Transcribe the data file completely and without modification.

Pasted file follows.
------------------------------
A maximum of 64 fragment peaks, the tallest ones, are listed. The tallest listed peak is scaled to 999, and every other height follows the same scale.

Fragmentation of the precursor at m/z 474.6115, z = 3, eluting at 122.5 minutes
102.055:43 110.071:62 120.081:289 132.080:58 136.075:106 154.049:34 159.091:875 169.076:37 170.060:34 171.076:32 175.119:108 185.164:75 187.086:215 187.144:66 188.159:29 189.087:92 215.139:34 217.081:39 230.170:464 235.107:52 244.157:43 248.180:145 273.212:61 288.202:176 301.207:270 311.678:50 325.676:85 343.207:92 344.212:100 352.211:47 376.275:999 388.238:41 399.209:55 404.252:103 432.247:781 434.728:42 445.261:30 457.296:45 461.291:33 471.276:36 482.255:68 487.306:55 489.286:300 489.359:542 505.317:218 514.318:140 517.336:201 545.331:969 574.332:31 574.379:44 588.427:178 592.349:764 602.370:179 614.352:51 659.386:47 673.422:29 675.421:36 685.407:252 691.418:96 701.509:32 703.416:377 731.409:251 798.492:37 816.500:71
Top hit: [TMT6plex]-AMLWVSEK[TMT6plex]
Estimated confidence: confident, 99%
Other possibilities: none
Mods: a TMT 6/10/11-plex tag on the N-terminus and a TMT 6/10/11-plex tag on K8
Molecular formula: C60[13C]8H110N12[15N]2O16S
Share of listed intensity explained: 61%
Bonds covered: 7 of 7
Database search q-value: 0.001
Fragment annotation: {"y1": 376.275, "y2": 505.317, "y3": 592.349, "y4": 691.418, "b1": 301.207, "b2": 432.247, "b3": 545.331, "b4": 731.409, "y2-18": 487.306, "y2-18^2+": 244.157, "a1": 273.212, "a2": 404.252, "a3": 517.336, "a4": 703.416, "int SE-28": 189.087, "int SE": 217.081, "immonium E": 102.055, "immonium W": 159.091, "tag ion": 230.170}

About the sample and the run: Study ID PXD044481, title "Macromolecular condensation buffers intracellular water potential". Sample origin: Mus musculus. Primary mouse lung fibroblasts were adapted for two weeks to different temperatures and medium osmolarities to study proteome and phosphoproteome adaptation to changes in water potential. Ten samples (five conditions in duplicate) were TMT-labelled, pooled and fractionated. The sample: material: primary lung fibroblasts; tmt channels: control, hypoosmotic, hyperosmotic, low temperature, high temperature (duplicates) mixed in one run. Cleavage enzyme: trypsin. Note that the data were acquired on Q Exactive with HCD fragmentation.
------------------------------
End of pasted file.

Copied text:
A maximum of 64 fragment peaks, the tallest ones, are listed. The tallest listed peak is scaled to 999, and every other height follows the same scale.

Fragmentation of the precursor at m/z 474.6115, z = 3, eluting at 122.5 minutes
102.055:43 110.071:62 120.081:289 132.080:58 136.075:106 154.049:34 159.091:875 169.076:37 170.060:34 171.076:32 175.119:108 185.164:75 187.086:215 187.144:66 188.159:29 189.087:92 215.139:34 217.081:39 230.170:464 235.107:52 244.157:43 248.180:145 273.212:61 288.202:176 301.207:270 311.678:50 325.676:85 343.207:92 344.212:100 352.211:47 376.275:999 388.238:41 399.209:55 404.252:103 432.247:781 434.728:42 445.261:30 457.296:45 461.291:33 471.276:36 482.255:68 487.306:55 489.286:300 489.359:542 505.317:218 514.318:140 517.336:201 545.331:969 574.332:31 574.379:44 588.427:178 592.349:764 602.370:179 614.352:51 659.386:47 673.422:29 675.421:36 685.407:252 691.418:96 701.509:32 703.416:377 731.409:251 798.492:37 816.500:71
Top hit: [TMT6plex]-AMLWVSEK[TMT6plex]
Estimated confidence: confident, 99%
Other possibilities: none
Mods: a TMT 6/10/11-plex tag on the N-terminus and a TMT 6/10/11-plex tag on K8
Molecular formula: C60[13C]8H110N12[15N]2O16S
Share of listed intensity explained: 61%
Bonds covered: 7 of 7
Database search q-value: 0.001
Fragment annotation: {"y1": 376.275, "y2": 505.317, "y3": 592.349, "y4": 691.418, "b1": 301.207, "b2": 432.247, "b3": 545.331, "b4": 731.409, "y2-18": 487.306, "y2-18^2+": 244.157, "a1": 273.212, "a2": 404.252, "a3": 517.336, "a4": 703.416, "int SE-28": 189.087, "int SE": 217.081, "immonium E": 102.055, "immonium W": 159.091, "tag ion": 230.170}

About the sample and the run: Study ID PXD044481, title "Macromolecular condensation buffers intracellular water potential". Sample origin: Mus musculus. Primary mouse lung fibroblasts were adapted for two weeks to different temperatures and medium osmolarities to study proteome and phosphoproteome adaptation to changes in water potential. Ten samples (five conditions in duplicate) were TMT-labelled, pooled and fractionated. The sample: material: primary lung fibroblasts; tmt channels: control, hypoosmotic, hyperosmotic, low temperature, high temperature (duplicates) mixed in one run. Cleavage enzyme: trypsin. Note that the data were acquired on Q Exactive with HCD fragmentation.